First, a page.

This week is the annual summit of the Intelligent Community Forum, where I’m Senior Fellow. Although there are workshops and meetings of the more than 140 intelligent communities from every continent, the events that draws the most attention are the discussions with the Top7 of the year and the ultimate winner.
These intelligent communities are leaders in using information technology and broadband communications for community and economic development. They represent the next level up from those cities which label themselves “smart” because of their purchases of products from various tech companies to manage the infrastructure of their cities – like street light management.
But intelligent communities should not to be satisfied with merely going beyond vendor-driven “smart city” talk and they should instead ascend to the next level – create a community that is always learning.
For a bit of background, consider the efforts over the last two decades to create learning organizations – companies, non-profits and government agencies that are trying to continuously learn what’s happening in their markets or service areas.
The same idea applies to less structured organizations, like the community of people who live and/or work in a city.
It’s worth noting, that unlike many of the big data projects in cities, this is not a top-down exercise by experts. It’s about everyone engaging in the process of learning new insights about where they live and work. That volunteer effort also makes it feasible for cash-starved local governments to consider initiating this kind of project.
In this sense, this is another manifestation of the citizen science movement around the world. Zooniverse, with more than a million volunteer citizen scientists, is probably the best example. Think Zooniverse for urban big data.
There are other examples in which people collect and analyze data. Geo-Wiki’s motto is “Engaging Citizens in Environmental Monitoring.” There’s also the Air Quality Egg, a “community-led air quality sensing network that gives people a way to participate in the conversation about air quality.”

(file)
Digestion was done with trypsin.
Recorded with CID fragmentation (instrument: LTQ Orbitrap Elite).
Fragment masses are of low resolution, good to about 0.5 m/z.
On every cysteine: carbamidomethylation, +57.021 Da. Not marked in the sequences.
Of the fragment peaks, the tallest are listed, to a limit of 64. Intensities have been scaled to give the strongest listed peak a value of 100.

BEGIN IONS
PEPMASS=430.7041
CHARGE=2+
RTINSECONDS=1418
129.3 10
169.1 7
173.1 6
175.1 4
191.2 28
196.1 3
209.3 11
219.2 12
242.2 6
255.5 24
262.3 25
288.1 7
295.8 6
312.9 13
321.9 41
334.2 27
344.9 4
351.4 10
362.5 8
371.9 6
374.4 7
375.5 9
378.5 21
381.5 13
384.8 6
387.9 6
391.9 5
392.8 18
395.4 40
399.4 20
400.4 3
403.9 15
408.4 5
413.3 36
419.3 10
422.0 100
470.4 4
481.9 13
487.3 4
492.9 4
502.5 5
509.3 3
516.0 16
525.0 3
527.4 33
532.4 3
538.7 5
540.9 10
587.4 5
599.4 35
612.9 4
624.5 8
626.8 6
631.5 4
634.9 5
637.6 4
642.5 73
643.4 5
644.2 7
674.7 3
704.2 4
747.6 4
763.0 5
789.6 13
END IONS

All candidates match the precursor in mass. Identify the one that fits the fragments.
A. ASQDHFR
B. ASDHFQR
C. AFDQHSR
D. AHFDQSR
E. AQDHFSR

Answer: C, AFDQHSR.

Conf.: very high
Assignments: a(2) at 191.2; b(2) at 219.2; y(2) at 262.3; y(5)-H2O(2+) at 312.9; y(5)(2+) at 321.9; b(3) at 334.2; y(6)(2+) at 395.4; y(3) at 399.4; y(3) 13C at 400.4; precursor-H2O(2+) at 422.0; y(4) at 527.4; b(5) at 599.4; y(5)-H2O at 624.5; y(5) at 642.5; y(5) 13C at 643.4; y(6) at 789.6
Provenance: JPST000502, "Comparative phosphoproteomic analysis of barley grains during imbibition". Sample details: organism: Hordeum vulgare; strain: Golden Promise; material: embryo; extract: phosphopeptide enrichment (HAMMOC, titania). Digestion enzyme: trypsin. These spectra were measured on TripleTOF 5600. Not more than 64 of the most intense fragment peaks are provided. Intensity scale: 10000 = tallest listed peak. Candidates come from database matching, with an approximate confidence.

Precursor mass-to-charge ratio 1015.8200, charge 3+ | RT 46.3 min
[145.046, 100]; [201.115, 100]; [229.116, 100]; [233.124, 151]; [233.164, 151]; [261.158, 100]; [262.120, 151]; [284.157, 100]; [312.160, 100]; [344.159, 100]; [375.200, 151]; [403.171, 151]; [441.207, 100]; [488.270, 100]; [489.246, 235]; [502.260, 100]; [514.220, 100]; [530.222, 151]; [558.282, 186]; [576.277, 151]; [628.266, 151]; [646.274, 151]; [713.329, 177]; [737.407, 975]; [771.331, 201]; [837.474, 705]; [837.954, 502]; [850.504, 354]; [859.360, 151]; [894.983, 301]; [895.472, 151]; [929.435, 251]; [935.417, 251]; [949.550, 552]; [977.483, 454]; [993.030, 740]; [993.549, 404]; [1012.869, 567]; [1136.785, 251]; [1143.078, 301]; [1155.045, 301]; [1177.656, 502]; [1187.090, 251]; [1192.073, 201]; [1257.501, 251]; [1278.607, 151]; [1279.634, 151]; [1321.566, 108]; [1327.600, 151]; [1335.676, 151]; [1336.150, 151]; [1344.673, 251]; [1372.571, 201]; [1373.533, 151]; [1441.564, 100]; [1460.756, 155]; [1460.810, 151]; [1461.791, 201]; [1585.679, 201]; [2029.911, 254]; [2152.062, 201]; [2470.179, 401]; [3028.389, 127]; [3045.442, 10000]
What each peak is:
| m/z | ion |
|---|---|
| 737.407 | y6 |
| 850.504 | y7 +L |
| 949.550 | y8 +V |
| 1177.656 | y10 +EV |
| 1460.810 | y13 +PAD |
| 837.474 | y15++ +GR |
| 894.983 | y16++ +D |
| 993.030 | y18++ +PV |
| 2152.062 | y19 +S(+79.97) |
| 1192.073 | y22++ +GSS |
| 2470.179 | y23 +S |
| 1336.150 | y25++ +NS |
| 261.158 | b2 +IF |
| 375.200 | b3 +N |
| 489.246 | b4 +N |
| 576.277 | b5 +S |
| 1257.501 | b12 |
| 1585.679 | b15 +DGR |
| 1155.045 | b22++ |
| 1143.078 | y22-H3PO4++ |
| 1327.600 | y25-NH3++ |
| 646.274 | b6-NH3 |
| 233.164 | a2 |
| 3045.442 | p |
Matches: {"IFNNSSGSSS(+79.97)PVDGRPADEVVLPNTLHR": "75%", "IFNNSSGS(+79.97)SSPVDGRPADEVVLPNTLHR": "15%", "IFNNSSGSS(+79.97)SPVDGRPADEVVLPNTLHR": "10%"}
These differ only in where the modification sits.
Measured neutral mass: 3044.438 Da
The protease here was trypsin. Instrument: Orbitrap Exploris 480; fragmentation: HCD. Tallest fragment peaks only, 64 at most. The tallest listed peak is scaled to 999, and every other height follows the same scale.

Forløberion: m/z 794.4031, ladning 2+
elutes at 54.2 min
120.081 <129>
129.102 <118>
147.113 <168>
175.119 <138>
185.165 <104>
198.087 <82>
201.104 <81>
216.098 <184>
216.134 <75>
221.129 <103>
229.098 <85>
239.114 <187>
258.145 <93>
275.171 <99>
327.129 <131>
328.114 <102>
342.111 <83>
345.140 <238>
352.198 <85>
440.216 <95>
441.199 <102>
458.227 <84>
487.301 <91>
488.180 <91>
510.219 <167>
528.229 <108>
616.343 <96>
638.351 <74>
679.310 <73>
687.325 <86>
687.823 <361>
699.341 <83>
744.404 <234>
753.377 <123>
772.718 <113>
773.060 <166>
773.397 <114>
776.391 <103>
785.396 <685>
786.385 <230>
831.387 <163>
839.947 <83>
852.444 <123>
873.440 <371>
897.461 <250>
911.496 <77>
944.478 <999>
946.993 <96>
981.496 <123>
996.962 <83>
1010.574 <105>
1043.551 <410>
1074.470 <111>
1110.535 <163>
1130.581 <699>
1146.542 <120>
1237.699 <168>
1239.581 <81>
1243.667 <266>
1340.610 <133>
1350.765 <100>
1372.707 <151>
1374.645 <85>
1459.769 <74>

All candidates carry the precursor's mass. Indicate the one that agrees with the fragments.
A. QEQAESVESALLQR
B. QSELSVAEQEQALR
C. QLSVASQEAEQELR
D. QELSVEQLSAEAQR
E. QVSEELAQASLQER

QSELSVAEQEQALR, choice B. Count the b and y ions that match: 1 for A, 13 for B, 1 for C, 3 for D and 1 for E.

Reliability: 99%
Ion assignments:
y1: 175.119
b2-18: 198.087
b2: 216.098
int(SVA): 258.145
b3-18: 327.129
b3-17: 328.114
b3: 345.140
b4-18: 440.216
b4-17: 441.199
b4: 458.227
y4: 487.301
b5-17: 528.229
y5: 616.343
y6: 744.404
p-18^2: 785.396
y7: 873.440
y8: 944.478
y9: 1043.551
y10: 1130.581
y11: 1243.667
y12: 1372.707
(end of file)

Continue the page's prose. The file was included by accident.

Similarly, there’s the Smart Citizen project to create “open source technology for citizens political participation in smarter cities”, that was developed in Fab Lab Barcelona. The Sensible City Lab at MIT has even equipped a car for environmental and traffic safety sensing.
Drones are already used for environmental sensing in rural areas, but as they become a bit safer and their flight times (i.e., batteries) get better, they will be able to stay up longer for real time data collection in cities. A small company in Quebec City, DroneXperts, is already making use of drones in urban areas.
Indeed, as each day goes by, there is more and more data about life in our communities that could be part of this citizen science effort — and not just environmental data.
Obviously, a city’s own data, on all kinds of topics and from all kinds of data collection sensors, is a part of the mix. City government’s even have information they are not aware of. Placemeter, for example, can use “public video feeds and computer vision algorithms to create a real-time data layer about places, streets, and neighborhoods.”
There are non-governmental sources of data, like Waze’s Connected Citizens exchange for automobile traffic are also available.
Sentiment data from social media feeds is another source. Even data from individual residents could be made available (on an anonymous basis) from their various personal tracking devices, like Fitbit. For background, see John Lynch's talk a year ago on "From Quantified Self to Quantified City".
Naturally, all of this data about a community can be an exciting part of public school classes on science, math and even social studies and the arts. Learning will become more relevant to the students since they will be focused on the place in which they live. Students could communicate and collaborate with each other in the same or separate classrooms or across the country and the world.
The Cities of Learning projects that started in Chicago a couple of years ago, which were primarily about opening up cultural and intellectual institutions outside of the classroom for K-12 students, were good, but different from this idea.
So “communities that learn” is not just for students. It is a way for adult residents to achieve Jane Jacob’s vision of a vibrant, democratic community, but with much more powerful and insightful 21st century means than were available to her and her neighbors decades ago.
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